About a third of tree species across the world are threatened with extinction, according to a report released Wednesday, which warns that climate change could damage entire forest ecosystems.
This “State of the trees in the world” was coordinated by the Botanical gardens conservation international (BGCI), which brings together botanical gardens, and experts from the International Union for the Conservation of Nature (IUCN).
It covers 58,497 species of trees. It shows that 30% (17,500 species) are threatened with extinction, with an additional 7% “possibly threatened”.
Even common trees, such as magnolias, are among the most endangered, oaks, maples and ebony not being spared.
Data is lacking to assess 21% of species and just over 40% are considered not to be endangered.
Logging and deforestation to make way for crops or livestock are by far the biggest threats to trees.
A total of 142 species are considered extirpated and more than 440 are on the verge of being so, with fewer than 50 trees existing in the wild worldwide.
“Many species are on the verge of extinction, some still counting only one living individual”, warns Jean-Christophe Vié, director general of the Franklinia foundation based in Switzerland, in the presentation of the report.
He finds “shocking” the still high levels of deforestation, as trees play a vital role in nature, providing habitat for many animal and plant species, absorbing CO2 and providing ingredients for some medicines.
Brazil, which is home to a large part of the Amazon rainforest, has the largest number of tree species (8,847) including those threatened (1,788), a consequence of intensive agriculture.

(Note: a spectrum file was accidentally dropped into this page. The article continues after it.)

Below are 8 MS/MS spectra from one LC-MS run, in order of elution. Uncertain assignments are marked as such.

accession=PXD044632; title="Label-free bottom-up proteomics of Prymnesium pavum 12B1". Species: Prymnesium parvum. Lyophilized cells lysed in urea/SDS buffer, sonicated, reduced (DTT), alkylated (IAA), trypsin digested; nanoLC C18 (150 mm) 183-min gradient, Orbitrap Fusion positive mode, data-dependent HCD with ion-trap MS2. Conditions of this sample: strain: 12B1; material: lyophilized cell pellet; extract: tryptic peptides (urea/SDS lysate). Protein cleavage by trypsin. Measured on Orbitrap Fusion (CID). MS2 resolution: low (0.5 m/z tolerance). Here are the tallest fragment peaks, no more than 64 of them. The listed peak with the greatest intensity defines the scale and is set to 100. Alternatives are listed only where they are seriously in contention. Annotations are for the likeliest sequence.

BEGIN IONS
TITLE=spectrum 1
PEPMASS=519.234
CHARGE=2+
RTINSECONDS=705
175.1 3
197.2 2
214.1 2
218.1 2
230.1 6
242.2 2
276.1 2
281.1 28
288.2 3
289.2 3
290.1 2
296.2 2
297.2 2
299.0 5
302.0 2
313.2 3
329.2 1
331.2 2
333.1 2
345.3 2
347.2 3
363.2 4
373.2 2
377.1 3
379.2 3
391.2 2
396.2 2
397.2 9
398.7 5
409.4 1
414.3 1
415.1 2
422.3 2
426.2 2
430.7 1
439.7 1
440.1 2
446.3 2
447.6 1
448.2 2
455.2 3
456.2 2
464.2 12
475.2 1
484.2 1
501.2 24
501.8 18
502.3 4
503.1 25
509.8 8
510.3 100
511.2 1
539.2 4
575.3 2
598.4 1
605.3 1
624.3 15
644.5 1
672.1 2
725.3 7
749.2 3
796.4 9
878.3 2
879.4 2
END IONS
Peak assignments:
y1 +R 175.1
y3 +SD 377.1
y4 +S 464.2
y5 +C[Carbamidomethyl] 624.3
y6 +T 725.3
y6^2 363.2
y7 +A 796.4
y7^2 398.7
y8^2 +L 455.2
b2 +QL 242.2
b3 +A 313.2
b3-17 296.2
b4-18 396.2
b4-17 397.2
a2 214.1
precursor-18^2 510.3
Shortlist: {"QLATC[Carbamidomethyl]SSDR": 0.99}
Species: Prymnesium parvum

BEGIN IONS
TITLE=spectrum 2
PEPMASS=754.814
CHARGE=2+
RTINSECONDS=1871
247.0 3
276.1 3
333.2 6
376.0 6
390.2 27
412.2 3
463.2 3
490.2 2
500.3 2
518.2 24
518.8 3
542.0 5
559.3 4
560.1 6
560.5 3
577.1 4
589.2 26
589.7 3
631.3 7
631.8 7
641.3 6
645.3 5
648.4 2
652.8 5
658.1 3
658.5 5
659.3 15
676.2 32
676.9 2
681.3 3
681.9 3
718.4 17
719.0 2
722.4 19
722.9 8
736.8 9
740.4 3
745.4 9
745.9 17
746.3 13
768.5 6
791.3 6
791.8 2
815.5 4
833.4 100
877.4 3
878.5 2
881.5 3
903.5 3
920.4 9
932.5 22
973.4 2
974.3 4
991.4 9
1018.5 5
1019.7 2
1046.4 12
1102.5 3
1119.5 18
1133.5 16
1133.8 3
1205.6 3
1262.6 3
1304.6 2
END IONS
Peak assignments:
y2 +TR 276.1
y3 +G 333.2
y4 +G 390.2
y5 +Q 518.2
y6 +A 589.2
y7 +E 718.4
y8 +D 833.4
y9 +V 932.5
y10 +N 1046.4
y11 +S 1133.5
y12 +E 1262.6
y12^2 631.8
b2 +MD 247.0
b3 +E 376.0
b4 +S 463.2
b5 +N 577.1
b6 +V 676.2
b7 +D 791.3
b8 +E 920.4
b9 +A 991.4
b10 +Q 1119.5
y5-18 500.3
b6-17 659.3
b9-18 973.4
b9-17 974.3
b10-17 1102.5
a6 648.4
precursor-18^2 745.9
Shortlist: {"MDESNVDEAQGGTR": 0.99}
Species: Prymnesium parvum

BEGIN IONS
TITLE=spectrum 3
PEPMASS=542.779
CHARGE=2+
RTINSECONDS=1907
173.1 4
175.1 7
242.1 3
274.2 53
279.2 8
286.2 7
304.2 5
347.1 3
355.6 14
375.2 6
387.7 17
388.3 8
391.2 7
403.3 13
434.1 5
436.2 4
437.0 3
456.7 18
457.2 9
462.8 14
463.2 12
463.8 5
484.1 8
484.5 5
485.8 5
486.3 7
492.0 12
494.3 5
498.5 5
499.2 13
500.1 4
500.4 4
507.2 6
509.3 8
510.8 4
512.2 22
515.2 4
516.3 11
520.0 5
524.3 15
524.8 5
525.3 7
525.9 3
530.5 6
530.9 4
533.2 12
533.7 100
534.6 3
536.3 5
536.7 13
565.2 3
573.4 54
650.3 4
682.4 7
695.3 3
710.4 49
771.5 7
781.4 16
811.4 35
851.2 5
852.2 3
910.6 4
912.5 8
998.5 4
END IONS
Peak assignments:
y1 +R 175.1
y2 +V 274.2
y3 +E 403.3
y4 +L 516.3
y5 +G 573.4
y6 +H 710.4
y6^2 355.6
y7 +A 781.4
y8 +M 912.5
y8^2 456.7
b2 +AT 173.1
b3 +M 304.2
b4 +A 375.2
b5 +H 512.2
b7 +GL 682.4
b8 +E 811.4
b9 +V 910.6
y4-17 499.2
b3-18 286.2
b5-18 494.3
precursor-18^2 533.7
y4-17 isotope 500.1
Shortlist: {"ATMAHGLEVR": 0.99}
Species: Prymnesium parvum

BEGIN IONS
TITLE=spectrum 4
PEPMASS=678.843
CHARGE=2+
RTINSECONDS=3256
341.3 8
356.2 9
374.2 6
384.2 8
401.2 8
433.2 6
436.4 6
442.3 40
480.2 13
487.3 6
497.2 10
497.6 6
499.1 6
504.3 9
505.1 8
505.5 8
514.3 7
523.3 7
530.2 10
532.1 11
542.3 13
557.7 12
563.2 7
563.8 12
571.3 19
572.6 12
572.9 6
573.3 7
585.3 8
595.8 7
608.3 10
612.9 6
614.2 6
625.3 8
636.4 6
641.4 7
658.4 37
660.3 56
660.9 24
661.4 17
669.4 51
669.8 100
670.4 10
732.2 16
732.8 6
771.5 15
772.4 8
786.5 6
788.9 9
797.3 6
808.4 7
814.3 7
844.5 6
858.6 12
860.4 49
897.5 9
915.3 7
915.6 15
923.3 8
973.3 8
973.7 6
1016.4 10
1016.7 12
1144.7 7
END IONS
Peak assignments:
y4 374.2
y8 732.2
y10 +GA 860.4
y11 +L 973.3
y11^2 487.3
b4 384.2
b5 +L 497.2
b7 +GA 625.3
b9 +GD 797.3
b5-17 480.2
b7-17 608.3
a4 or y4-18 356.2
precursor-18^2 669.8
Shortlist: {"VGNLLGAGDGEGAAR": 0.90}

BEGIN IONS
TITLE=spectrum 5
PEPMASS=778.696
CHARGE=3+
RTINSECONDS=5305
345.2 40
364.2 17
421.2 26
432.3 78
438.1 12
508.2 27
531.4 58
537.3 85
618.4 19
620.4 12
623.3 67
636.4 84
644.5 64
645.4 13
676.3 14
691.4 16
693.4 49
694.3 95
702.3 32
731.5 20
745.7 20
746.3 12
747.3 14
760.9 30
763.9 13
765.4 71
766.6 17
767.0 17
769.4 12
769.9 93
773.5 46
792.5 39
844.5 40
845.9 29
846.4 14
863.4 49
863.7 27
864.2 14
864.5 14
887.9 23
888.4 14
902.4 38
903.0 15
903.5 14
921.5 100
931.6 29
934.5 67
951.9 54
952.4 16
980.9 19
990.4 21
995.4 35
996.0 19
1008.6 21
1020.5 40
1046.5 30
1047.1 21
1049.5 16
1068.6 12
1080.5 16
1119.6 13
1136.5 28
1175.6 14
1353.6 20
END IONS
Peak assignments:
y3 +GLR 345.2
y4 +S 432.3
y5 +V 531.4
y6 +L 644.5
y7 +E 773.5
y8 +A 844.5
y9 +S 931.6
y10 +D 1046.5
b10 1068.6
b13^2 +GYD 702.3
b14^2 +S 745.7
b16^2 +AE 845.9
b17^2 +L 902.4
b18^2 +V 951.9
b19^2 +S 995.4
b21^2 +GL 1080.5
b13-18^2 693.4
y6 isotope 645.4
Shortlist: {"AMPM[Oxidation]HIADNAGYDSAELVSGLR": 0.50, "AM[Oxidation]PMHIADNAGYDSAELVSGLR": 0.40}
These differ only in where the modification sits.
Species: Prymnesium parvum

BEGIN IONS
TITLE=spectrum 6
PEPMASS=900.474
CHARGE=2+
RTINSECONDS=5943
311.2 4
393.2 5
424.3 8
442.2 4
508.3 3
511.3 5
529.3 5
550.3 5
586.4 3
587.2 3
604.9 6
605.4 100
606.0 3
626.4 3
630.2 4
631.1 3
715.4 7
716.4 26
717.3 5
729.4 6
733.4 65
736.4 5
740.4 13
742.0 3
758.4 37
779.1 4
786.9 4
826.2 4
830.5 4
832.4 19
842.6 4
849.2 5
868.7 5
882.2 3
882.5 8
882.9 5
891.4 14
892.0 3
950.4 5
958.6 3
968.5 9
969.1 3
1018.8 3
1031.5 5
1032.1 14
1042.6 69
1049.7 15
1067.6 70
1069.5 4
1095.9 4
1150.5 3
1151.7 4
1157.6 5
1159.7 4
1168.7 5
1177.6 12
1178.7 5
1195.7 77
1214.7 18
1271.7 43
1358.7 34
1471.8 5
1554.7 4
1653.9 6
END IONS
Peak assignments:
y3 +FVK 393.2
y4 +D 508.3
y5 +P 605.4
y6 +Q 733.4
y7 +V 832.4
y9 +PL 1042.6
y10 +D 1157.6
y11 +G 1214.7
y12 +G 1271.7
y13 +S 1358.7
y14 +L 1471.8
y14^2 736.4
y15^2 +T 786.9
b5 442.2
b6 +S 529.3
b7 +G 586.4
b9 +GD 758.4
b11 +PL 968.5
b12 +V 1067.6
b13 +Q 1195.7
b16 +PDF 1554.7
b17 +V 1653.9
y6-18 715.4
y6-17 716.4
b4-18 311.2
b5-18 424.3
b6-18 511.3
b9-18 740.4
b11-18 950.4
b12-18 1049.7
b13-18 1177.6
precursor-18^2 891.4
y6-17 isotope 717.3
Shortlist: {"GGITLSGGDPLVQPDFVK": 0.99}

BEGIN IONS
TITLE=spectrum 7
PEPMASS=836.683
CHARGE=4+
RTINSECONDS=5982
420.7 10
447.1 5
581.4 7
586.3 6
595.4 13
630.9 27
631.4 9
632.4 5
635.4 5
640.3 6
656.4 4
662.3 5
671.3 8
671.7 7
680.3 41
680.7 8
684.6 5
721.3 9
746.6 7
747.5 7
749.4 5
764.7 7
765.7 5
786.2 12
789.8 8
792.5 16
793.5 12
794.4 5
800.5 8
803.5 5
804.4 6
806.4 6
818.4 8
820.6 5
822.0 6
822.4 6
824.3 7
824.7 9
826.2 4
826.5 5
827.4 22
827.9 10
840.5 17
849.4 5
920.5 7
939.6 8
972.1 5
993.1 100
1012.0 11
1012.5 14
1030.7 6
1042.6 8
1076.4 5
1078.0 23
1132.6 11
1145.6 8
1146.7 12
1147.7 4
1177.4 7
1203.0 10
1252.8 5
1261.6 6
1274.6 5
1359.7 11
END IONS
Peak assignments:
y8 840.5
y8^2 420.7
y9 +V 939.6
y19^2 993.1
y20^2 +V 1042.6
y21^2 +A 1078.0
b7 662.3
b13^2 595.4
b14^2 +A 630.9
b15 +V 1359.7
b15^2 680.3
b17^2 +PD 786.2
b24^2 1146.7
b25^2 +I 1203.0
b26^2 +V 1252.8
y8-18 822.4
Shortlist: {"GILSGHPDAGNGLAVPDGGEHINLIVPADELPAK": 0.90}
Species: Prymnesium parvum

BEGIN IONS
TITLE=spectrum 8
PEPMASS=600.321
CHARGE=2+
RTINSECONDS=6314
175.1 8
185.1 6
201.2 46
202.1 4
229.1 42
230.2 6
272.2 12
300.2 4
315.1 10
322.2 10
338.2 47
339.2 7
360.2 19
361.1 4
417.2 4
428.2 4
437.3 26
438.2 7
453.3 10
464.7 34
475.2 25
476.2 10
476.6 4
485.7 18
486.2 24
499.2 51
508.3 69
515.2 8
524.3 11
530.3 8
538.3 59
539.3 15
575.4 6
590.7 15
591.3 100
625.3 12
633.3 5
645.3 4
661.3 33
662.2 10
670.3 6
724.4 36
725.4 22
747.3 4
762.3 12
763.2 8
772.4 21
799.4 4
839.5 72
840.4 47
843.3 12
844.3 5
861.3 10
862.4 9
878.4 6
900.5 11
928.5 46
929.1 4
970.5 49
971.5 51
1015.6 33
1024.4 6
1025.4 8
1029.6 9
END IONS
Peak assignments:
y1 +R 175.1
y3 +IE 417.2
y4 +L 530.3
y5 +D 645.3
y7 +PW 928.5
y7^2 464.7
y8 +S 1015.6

But the highest proportion of threatened species is found in tropical regions of Africa, in particular in Madagascar and Mauritius where 59% and 57% respectively of the species are endangered.
In Madagascar, the cultural importance of the Grandidier baobab, which can live around 2,000 years, has not protected it from fires, slash-and-burn agriculture or overexploitation for its bark and fruits.
“Tree species that have evolved over millions of years, adapting to climate change, cannot survive the avalanche of human threats,” warns Jean-Christophe Vié.
“How lacking in foresight do we have to allow the loss of tree species on which societies around the world are ecologically and economically dependent,” he asks.
The report also points to the cascading consequences caused by this destruction. For example, he cites the disappearance of one million hectares of spruce trees in Alaska and about 10 million hectares of lodgepole pines in British Columbia.
Forest ecosystems can collapse when subjected to several threats, such as fires, logging and habitat fragmentation that can “lead to abrupt ecological change,” the report explains.
“Climate change has the potential to become the leading cause of collapse in most, if not all, forest ecosystems,” said Adrian Newton of Bournemouth University in the report.
Global warming thus directly threatens more than a thousand species, by modifying their habitat, by increasing the risks of storms, floods, fires or even diseases.
For Jean-Christophe Vié, the restoration of forests to fight against climate change is “a great opportunity to change this terrible image”. But you have to make sure that the right trees are planted in the right place, he emphasizes.
“If we could only learn to respect trees, many environmental challenges would undoubtedly benefit,” he notes.